To set the scope of what I am and am not going to talk about here:
- I am going to describe the pinouts on the IVL2-7/5
- I am going to talk more about what I did to get it working
- I am going to talk about how to test your VFD to make sure it behaves as you would expect
- I am going to inadvertently describe it in terms that real engineers will find cringeworthy
- I am NOT going to talk about tube theory
Now that I've gone through that, this thing took me far longer than it should have to figure out, partly because I'm not an engineer, and partly because documentation for this thing is dodgy at best. Having that been said, it has a clear backing and all the traces inside are visible, so it's not hard to puzzle through. Lets look:
The thing that surprises me is that an easy 50% of the pictures out there have the thing pictured upside down according to the data sheet (handy information providedhere). One side of the VFD has 16 pins on it, and the other side has 7(!) but you don't actually need those 7. You can use them, or you can cut them off. What, you say?! Well, those 7 are actually duplicates of some of the ones on the opposite. Technically, this doesn't matter, as if you design your build from the upside down perspective, it works perfectly still, but when talking about the pins, it's important to keep a common perspective, and this is the one I'll be using.
The bottom pins are the ones I'll be talking about, because they're the ones I use. Numbered, from left to right, they are:
- Grid 1
- Top dot of colon
- Middle segment
- Bottom left segment
- Grid 2
- Bottom right segment
- Grid 3 (the colon)
- Bottom dot of colon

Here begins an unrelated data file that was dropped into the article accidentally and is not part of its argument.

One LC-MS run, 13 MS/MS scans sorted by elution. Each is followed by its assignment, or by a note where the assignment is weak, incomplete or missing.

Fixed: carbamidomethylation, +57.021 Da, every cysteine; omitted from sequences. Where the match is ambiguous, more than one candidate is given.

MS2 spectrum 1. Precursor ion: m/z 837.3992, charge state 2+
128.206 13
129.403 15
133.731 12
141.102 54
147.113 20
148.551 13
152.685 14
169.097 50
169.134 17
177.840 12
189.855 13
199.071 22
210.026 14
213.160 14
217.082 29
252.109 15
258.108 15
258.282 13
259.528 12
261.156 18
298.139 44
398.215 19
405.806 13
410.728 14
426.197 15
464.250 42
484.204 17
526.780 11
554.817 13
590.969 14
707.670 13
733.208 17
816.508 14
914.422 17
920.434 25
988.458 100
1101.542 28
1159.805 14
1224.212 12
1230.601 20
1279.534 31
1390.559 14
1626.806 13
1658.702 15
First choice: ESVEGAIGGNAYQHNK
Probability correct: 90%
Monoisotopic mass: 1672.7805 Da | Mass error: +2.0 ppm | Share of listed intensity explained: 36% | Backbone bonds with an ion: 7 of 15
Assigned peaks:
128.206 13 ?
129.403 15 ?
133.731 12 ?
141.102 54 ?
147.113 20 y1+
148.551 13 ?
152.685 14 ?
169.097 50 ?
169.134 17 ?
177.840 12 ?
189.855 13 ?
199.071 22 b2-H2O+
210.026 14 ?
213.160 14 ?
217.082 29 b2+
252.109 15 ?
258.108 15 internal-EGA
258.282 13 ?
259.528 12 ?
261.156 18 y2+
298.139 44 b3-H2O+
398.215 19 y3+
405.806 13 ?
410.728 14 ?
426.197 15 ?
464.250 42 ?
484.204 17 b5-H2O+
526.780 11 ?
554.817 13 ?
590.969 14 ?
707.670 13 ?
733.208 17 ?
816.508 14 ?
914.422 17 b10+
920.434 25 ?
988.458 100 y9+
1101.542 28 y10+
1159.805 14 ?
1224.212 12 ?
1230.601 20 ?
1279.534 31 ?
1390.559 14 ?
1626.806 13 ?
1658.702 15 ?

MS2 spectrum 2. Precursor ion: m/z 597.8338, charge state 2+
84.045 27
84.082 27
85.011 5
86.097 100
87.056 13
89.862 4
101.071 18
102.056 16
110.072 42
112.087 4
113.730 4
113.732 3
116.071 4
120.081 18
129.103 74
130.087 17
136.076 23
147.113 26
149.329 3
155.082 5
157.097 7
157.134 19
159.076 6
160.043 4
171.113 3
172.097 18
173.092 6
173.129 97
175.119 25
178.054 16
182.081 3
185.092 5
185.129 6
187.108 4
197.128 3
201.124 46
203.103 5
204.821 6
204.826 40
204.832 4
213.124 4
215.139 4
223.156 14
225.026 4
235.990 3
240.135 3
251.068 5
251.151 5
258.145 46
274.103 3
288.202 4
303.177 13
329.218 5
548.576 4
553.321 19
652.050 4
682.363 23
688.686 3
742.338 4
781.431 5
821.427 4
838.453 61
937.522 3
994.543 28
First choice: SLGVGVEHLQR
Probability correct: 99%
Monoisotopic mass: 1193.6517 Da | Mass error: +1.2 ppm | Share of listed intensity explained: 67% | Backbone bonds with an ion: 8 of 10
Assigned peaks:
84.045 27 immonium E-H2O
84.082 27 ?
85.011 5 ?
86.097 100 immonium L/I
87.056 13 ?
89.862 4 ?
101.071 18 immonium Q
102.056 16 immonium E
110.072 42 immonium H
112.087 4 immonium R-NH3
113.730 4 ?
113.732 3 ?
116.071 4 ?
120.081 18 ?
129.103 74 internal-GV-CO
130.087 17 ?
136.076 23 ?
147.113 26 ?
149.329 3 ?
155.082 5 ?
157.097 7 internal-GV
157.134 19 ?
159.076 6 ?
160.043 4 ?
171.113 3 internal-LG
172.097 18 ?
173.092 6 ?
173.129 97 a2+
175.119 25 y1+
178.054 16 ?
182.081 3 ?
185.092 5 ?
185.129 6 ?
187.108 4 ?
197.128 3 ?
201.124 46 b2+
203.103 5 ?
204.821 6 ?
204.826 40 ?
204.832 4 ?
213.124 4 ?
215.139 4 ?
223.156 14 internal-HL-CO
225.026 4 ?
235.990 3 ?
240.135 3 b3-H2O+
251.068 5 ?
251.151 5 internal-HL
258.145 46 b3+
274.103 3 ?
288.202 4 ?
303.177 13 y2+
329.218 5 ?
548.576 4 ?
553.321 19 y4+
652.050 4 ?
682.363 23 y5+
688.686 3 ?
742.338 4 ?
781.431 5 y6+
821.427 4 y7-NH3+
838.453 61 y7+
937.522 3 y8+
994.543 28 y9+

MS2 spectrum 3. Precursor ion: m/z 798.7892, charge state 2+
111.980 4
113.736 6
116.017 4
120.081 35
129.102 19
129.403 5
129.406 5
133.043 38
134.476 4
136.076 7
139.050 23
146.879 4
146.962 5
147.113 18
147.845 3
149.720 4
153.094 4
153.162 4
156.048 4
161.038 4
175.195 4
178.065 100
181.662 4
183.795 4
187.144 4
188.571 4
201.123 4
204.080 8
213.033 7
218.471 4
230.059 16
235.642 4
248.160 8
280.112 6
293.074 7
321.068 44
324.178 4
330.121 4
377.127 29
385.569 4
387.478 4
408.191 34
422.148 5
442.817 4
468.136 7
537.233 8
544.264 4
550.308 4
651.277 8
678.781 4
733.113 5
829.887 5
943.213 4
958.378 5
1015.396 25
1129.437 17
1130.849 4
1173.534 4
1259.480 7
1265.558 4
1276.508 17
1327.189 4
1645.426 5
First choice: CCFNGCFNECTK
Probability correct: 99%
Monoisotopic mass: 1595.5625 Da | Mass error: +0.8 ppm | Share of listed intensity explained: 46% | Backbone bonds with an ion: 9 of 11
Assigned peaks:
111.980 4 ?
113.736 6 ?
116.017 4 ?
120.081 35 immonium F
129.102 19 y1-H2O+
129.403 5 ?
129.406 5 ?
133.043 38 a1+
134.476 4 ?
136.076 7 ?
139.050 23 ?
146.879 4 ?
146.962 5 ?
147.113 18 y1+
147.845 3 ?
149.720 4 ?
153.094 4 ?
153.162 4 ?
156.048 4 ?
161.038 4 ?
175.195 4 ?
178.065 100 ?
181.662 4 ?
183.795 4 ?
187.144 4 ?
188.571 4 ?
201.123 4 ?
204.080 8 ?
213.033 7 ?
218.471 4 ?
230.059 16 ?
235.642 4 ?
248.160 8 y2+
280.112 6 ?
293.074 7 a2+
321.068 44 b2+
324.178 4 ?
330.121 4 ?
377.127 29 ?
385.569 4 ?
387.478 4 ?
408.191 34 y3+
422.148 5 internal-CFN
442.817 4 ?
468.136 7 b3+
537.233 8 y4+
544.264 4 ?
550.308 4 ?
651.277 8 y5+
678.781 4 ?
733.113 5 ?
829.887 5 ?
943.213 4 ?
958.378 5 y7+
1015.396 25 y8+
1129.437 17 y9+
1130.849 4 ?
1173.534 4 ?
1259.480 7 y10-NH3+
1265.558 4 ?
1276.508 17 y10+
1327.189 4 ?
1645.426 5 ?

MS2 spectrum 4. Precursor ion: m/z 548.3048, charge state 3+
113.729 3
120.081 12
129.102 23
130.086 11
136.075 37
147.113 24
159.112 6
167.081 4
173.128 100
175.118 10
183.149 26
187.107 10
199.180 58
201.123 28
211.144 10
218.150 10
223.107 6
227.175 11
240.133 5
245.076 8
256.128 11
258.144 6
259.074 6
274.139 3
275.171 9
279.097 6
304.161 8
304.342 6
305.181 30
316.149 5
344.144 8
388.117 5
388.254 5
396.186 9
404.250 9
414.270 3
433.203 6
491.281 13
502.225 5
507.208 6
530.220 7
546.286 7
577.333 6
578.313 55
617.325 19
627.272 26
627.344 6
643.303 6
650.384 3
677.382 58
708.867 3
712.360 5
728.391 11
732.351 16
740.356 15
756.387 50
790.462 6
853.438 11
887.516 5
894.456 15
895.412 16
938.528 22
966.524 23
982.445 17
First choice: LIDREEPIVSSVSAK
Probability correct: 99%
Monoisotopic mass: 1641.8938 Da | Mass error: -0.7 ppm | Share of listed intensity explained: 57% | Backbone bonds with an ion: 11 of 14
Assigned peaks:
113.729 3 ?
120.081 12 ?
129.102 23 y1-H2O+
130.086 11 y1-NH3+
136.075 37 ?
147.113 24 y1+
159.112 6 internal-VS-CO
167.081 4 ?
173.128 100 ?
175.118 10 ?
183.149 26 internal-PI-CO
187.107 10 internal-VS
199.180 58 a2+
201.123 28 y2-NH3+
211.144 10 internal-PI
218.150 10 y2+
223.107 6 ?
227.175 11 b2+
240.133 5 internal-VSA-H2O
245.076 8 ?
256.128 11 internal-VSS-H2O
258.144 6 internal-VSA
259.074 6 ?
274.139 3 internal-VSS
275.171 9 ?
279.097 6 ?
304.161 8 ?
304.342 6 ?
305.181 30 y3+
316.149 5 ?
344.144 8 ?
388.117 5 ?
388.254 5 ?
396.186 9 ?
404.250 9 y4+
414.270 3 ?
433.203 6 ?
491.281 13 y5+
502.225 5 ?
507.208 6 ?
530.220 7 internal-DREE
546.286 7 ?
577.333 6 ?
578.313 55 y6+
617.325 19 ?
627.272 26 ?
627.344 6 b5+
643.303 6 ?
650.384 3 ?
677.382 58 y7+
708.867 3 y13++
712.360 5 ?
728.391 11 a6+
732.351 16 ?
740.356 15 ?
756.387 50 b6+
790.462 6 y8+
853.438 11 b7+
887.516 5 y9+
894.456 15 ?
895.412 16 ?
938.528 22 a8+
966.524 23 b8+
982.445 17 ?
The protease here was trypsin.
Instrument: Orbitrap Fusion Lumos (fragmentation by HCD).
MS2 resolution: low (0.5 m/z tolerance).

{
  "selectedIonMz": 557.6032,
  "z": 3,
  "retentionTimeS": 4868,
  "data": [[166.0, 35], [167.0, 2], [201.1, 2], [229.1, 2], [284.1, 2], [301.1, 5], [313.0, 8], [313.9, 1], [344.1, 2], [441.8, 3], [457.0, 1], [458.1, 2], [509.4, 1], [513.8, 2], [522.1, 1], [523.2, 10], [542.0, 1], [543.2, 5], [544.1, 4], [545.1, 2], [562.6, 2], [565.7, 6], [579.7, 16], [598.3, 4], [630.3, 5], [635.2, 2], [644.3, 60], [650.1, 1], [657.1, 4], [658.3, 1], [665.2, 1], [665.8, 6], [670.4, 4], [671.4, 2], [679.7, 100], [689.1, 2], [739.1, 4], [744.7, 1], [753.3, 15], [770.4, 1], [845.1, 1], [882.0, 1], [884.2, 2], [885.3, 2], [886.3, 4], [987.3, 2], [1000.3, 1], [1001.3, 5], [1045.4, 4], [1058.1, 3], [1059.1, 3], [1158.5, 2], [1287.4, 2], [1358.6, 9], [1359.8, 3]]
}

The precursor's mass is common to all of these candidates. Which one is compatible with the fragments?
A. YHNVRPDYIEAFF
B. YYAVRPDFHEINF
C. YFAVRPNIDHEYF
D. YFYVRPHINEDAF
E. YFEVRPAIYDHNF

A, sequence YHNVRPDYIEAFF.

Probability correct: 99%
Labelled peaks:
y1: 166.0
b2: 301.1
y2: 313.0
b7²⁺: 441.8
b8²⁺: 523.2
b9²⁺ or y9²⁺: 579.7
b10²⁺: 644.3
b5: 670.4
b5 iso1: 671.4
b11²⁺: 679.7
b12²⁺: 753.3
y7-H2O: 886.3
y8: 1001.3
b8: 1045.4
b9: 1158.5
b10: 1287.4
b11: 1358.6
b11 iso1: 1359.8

- Bottom segment
- Grid 4
- Top right segment
- Top left segment
- Top segment
- Grid 5
The top pins are duplicates of the filament and grid pins. Using them might make sense, or it might not. If you want to use them, just look through the VFD to see which grids they correspond to. They're not too hard to trace.
Next, we'll start with making it do something. To start, you need current passing through the filament to get any reaction. I use 3.3V because it's conveniently offered by the Arduino and also within range for VCC for everything else I have attached. It's a little hot for the filament, and you'll see a slight red glow from it, but I don't think it's enough to cause any real lasting harm. Don't go higher than this. Note that 3.3V may shorten the life of your VFD though, so if you feel up to it, check out a calculator for a voltage divider and reduce it to something lower. It's rated for 2.4V, but I think you could go as low as 1.2V and still get output, though I haven't tried it myself. The grids and the segments both use the same voltage (24V), which is convenient to us. You can also drive them at a much lower voltage, though I suspect that they'll be dimmer as a result. I use about 14V myself and still get enough glow to comfortably read in anything except maybe direct sunlight. Overall, what this means is that you can make this work off of two voltage rails, a 1.2V-3.3V rail (I'll call this 'low voltage') and 14V-24V rail (I'll call this 'high voltage'), and a common ground.
So at a minimum, you should be able to light up a segment by connecting:
- Pin 1: low voltage
- Pin 2, 6, 11, or 15: high voltage
- Any of the segments: high voltage
- Pin 16: ground
If you want to make sure your entire VFD is working properly, connect pin 1 and 16 as above, and everything else to high voltage. If it doesn't light up with '88:88', then something's gone wrong. Check voltages, make sure you're delivering enough current (an Arduino Uno should be able to handle this), and then try another VFD. One of mine was shot, and I spent more time troubleshooting that than I should have. Most vendors for these seem to sell them in sets, so I'm sure you have another one.
An observant person at this point would exclaim, "But wait! I can't get just one digit to light up! If I power all the grids, all the segments light up." Yup. You have to cycle through each grid with the right configuration for the proper segments in order continuously. The trick is to do this fast enough that you can't see the flicker in the screen. This isn't as hard to do as it sounds, though it does require some planning. In code, I insert a delay between each digit that lasts about 3ms. Because this is faster than the human eye can see, there's no apparent flicker. I'm sure that's just not an optimum value, and should probably be tweaked as appropriate to your own build.
Sometime in the next couple days I'll talk about the NCP1403, which is the component I use to generate the high voltage rail used in my full clock.